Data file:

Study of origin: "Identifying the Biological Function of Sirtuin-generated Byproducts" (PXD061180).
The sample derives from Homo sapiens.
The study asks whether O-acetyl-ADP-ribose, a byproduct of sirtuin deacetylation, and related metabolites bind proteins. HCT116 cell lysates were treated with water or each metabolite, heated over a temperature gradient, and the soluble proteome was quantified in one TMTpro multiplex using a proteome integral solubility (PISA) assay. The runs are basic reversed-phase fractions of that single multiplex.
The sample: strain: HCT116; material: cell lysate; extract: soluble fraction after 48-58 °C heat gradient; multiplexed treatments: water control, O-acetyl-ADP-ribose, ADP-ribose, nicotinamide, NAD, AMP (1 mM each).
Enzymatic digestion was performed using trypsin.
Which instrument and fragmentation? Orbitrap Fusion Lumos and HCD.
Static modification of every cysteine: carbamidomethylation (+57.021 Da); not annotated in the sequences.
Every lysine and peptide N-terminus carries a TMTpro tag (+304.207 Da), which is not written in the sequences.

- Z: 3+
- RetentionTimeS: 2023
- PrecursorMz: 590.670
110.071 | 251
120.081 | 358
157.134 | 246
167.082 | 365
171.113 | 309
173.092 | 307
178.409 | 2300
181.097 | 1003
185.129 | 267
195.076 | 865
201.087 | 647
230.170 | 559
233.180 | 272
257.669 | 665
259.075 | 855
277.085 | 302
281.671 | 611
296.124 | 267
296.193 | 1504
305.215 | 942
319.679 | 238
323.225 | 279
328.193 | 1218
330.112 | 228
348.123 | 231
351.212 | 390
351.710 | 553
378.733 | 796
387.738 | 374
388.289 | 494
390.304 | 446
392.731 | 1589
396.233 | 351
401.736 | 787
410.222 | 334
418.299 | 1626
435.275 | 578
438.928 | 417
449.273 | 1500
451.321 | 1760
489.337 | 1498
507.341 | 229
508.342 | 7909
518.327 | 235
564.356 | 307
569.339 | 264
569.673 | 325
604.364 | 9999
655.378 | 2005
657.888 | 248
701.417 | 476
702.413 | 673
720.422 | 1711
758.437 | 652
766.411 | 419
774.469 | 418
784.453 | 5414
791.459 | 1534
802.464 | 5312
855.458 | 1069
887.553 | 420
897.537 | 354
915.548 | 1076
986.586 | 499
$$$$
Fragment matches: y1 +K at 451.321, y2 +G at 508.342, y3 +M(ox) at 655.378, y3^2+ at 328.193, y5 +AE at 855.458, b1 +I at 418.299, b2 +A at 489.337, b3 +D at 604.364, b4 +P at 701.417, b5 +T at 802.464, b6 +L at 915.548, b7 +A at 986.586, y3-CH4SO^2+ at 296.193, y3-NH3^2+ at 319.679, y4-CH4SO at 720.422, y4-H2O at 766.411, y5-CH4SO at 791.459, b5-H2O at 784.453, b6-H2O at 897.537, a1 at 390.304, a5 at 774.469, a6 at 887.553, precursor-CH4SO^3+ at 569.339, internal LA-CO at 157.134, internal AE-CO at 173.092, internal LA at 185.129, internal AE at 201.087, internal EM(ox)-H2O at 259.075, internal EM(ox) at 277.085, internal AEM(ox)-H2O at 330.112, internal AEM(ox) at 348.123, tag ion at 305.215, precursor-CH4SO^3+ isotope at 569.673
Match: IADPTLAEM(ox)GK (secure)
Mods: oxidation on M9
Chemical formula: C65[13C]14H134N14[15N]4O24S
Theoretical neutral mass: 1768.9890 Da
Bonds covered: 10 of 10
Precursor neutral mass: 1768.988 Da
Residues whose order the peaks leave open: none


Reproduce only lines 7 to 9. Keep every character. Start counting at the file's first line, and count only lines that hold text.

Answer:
Static modification of every cysteine: carbamidomethylation (+57.021 Da); not annotated in the sequences.
Every lysine and peptide N-terminus carries a TMTpro tag (+304.207 Da), which is not written in the sequences.

- Z: 3+